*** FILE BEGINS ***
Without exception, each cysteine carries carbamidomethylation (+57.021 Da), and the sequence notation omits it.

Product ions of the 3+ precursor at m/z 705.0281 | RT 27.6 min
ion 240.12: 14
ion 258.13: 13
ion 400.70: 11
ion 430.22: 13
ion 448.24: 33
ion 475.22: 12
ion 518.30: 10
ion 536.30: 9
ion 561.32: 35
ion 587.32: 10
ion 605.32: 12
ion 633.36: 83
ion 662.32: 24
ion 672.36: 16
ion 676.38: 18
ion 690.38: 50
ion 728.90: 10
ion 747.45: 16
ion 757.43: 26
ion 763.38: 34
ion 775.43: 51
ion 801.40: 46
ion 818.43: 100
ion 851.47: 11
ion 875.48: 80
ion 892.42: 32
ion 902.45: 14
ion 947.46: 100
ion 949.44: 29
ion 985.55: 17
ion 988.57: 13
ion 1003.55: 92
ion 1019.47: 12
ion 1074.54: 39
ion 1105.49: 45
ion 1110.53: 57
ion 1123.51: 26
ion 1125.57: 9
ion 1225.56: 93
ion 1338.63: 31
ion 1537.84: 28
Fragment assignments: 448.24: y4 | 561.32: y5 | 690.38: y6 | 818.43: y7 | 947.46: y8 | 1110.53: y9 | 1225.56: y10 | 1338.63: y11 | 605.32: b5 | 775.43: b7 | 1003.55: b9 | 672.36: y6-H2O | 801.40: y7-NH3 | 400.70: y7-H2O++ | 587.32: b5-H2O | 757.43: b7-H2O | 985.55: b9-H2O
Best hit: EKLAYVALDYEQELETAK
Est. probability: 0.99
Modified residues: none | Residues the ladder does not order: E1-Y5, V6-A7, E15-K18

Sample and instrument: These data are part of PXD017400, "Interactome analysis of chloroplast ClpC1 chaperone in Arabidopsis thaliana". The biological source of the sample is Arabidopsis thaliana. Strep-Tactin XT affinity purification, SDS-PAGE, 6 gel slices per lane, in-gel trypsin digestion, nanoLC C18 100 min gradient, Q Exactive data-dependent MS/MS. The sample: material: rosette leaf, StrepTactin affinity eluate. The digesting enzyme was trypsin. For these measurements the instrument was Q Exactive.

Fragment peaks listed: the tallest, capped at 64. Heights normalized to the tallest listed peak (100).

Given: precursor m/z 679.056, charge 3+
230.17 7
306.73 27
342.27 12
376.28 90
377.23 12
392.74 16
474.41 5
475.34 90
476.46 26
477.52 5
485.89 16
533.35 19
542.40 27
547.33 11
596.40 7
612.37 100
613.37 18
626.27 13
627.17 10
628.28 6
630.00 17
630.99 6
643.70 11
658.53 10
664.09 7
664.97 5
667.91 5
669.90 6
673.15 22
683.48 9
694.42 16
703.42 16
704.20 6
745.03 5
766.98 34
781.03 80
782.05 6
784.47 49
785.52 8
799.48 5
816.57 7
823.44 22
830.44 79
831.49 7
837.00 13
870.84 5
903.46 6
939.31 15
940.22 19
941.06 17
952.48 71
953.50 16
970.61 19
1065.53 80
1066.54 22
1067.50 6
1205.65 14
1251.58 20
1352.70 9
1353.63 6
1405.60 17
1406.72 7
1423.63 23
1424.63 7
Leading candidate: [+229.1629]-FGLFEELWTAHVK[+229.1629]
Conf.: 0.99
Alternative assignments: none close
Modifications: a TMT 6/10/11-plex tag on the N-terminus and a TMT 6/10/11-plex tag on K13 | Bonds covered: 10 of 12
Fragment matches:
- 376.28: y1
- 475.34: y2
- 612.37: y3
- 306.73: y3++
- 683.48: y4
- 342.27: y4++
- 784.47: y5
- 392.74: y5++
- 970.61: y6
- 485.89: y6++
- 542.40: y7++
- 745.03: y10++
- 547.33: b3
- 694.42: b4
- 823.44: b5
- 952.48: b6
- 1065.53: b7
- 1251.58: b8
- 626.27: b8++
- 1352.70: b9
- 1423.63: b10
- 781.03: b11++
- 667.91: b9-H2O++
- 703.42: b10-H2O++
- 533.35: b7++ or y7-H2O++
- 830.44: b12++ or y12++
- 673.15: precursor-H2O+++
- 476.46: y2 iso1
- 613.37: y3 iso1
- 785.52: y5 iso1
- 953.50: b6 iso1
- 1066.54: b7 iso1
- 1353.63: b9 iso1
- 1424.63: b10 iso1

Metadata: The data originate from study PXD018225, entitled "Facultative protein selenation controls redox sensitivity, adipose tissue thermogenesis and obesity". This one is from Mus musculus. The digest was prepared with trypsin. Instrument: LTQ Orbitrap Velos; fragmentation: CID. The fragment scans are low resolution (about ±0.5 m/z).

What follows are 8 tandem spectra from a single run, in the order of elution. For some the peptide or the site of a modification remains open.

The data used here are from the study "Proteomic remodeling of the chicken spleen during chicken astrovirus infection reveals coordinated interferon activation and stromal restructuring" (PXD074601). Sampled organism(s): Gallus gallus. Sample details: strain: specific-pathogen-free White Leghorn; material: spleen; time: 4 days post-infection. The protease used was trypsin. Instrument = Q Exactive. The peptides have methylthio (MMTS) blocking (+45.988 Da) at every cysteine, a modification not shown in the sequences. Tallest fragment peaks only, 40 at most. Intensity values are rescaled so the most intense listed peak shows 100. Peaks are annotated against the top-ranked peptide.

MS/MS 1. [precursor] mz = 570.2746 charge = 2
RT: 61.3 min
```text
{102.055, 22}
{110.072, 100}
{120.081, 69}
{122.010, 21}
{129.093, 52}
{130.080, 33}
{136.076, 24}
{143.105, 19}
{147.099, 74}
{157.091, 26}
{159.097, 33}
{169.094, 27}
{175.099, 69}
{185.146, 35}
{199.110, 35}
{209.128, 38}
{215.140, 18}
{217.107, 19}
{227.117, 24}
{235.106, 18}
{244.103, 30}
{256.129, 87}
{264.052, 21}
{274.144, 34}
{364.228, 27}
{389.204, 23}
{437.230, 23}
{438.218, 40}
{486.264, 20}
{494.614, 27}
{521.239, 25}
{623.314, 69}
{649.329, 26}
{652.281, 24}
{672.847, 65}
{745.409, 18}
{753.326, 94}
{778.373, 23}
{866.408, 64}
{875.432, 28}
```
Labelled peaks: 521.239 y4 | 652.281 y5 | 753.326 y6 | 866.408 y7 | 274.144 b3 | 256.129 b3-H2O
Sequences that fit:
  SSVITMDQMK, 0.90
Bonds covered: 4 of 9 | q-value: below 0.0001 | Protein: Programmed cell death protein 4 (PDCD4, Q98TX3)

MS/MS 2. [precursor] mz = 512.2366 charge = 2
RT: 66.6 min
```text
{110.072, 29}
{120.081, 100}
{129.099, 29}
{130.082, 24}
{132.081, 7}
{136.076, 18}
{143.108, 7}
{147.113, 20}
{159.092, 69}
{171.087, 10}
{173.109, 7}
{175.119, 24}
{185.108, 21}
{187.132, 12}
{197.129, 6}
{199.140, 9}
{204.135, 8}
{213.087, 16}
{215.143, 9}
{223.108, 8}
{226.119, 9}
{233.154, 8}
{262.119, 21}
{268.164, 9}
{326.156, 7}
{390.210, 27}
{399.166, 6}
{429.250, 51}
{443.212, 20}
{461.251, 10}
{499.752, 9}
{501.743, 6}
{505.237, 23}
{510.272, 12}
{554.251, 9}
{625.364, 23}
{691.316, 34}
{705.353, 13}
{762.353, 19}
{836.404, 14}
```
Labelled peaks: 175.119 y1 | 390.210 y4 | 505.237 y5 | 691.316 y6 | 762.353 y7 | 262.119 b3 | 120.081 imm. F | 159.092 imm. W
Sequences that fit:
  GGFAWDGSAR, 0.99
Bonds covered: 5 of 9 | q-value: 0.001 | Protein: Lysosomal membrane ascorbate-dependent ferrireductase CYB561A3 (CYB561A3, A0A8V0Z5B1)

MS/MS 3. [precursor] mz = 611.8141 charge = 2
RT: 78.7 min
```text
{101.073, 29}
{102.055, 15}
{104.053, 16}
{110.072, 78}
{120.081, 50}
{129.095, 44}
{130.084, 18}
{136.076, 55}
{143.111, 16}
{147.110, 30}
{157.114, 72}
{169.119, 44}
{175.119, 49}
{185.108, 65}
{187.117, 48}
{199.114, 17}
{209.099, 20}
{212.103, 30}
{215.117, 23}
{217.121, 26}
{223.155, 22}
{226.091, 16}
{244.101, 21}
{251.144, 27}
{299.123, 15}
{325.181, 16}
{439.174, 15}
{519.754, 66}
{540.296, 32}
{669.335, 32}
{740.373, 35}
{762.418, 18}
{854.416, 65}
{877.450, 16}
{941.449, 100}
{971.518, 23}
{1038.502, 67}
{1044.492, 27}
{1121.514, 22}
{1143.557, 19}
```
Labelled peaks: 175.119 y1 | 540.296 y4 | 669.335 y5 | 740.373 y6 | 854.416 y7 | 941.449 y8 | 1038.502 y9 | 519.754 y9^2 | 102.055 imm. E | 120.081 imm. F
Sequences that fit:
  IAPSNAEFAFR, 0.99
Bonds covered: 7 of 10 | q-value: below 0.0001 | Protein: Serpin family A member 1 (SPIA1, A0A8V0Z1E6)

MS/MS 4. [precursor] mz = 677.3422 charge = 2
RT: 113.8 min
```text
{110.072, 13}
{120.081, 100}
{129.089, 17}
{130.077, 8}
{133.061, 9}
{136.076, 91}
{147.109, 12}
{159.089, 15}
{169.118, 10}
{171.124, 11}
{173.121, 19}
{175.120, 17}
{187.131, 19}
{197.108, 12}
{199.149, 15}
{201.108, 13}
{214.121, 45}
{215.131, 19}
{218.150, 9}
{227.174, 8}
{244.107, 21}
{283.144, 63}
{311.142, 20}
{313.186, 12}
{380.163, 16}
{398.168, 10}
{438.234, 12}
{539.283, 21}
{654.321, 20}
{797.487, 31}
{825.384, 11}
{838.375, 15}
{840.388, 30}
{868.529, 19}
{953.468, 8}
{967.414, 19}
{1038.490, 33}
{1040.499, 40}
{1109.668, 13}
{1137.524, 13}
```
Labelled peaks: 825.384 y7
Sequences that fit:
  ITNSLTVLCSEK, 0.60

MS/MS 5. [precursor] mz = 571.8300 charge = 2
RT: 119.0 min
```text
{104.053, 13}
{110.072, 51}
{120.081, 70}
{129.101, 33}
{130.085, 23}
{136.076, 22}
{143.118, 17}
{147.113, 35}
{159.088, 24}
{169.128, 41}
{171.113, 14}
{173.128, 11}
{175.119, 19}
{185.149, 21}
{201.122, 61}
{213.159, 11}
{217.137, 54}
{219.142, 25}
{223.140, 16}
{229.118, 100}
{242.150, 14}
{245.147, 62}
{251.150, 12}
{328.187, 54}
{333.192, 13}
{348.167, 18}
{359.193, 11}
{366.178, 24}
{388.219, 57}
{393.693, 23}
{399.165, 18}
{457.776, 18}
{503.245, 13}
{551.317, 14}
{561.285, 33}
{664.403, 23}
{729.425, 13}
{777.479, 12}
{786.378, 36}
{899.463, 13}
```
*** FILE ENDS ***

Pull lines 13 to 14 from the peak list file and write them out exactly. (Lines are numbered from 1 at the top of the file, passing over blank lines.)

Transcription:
ion 605.32: 12
ion 633.36: 83